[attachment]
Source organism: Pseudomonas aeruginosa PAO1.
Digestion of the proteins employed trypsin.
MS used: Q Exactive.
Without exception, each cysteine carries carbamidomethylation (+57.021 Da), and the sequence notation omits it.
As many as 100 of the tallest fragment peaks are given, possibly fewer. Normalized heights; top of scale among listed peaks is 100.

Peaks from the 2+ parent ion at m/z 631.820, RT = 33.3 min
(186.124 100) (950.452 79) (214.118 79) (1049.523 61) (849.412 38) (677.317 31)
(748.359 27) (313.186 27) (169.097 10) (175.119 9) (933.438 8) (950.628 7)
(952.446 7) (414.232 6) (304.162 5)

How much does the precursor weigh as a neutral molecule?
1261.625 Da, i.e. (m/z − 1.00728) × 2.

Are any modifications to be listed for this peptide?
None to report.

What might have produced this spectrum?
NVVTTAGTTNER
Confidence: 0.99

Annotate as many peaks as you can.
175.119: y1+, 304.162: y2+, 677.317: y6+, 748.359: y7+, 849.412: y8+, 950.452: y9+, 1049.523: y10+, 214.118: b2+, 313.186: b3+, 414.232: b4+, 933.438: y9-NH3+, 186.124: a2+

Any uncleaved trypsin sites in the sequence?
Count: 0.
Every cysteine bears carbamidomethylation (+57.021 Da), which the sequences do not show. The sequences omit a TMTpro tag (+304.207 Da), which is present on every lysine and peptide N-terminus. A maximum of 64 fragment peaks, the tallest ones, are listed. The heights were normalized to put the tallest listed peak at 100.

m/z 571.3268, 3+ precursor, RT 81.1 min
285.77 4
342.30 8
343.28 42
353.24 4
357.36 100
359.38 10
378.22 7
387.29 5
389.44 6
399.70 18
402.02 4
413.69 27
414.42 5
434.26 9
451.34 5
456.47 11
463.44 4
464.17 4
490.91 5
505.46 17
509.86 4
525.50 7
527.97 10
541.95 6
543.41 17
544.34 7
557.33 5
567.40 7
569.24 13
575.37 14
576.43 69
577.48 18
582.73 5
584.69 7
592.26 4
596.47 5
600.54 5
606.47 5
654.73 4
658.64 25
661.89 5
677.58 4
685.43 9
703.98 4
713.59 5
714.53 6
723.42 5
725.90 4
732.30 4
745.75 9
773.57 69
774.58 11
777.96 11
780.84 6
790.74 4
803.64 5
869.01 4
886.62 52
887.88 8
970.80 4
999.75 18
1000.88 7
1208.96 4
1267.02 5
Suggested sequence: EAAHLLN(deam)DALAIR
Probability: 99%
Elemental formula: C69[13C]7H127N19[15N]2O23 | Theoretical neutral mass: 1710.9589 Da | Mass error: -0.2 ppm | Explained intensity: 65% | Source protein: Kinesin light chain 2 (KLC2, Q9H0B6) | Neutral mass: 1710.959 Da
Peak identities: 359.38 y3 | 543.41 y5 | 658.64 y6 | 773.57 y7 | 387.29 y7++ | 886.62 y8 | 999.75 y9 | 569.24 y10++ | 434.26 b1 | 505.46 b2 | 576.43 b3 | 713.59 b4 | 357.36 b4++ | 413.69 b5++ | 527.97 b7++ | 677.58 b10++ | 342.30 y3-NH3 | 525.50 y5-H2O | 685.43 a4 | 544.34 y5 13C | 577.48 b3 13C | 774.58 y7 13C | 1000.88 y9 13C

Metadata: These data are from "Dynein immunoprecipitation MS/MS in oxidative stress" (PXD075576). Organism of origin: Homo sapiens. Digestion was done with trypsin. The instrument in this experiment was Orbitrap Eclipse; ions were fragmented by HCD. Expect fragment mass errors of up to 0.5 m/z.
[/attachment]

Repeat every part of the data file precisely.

Source organism: Pseudomonas aeruginosa PAO1.
Digestion of the proteins employed trypsin.
MS used: Q Exactive.
Without exception, each cysteine carries carbamidomethylation (+57.021 Da), and the sequence notation omits it.
As many as 100 of the tallest fragment peaks are given, possibly fewer. Normalized heights; top of scale among listed peaks is 100.

Peaks from the 2+ parent ion at m/z 631.820, RT = 33.3 min
(186.124 100) (950.452 79) (214.118 79) (1049.523 61) (849.412 38) (677.317 31)
(748.359 27) (313.186 27) (169.097 10) (175.119 9) (933.438 8) (950.628 7)
(952.446 7) (414.232 6) (304.162 5)

How much does the precursor weigh as a neutral molecule?
1261.625 Da, i.e. (m/z − 1.00728) × 2.

Are any modifications to be listed for this peptide?
None to report.

What might have produced this spectrum?
NVVTTAGTTNER
Confidence: 0.99

Annotate as many peaks as you can.
175.119: y1+, 304.162: y2+, 677.317: y6+, 748.359: y7+, 849.412: y8+, 950.452: y9+, 1049.523: y10+, 214.118: b2+, 313.186: b3+, 414.232: b4+, 933.438: y9-NH3+, 186.124: a2+

Any uncleaved trypsin sites in the sequence?
Count: 0.
Every cysteine bears carbamidomethylation (+57.021 Da), which the sequences do not show. The sequences omit a TMTpro tag (+304.207 Da), which is present on every lysine and peptide N-terminus. A maximum of 64 fragment peaks, the tallest ones, are listed. The heights were normalized to put the tallest listed peak at 100.

m/z 571.3268, 3+ precursor, RT 81.1 min
285.77 4
342.30 8
343.28 42
353.24 4
357.36 100
359.38 10
378.22 7
387.29 5
389.44 6
399.70 18
402.02 4
413.69 27
414.42 5
434.26 9
451.34 5
456.47 11
463.44 4
464.17 4
490.91 5
505.46 17
509.86 4
525.50 7
527.97 10
541.95 6
543.41 17
544.34 7
557.33 5
567.40 7
569.24 13
575.37 14
576.43 69
577.48 18
582.73 5
584.69 7
592.26 4
596.47 5
600.54 5
606.47 5
654.73 4
658.64 25
661.89 5
677.58 4
685.43 9
703.98 4
713.59 5
714.53 6
723.42 5
725.90 4
732.30 4
745.75 9
773.57 69
774.58 11
777.96 11
780.84 6
790.74 4
803.64 5
869.01 4
886.62 52
887.88 8
970.80 4
999.75 18
1000.88 7
1208.96 4
1267.02 5
Suggested sequence: EAAHLLN(deam)DALAIR
Probability: 99%
Elemental formula: C69[13C]7H127N19[15N]2O23 | Theoretical neutral mass: 1710.9589 Da | Mass error: -0.2 ppm | Explained intensity: 65% | Source protein: Kinesin light chain 2 (KLC2, Q9H0B6) | Neutral mass: 1710.959 Da
Peak identities: 359.38 y3 | 543.41 y5 | 658.64 y6 | 773.57 y7 | 387.29 y7++ | 886.62 y8 | 999.75 y9 | 569.24 y10++ | 434.26 b1 | 505.46 b2 | 576.43 b3 | 713.59 b4 | 357.36 b4++ | 413.69 b5++ | 527.97 b7++ | 677.58 b10++ | 342.30 y3-NH3 | 525.50 y5-H2O | 685.43 a4 | 544.34 y5 13C | 577.48 b3 13C | 774.58 y7 13C | 1000.88 y9 13C

Metadata: These data are from "Dynein immunoprecipitation MS/MS in oxidative stress" (PXD075576). Organism of origin: Homo sapiens. Digestion was done with trypsin. The instrument in this experiment was Orbitrap Eclipse; ions were fragmented by HCD. Expect fragment mass errors of up to 0.5 m/z.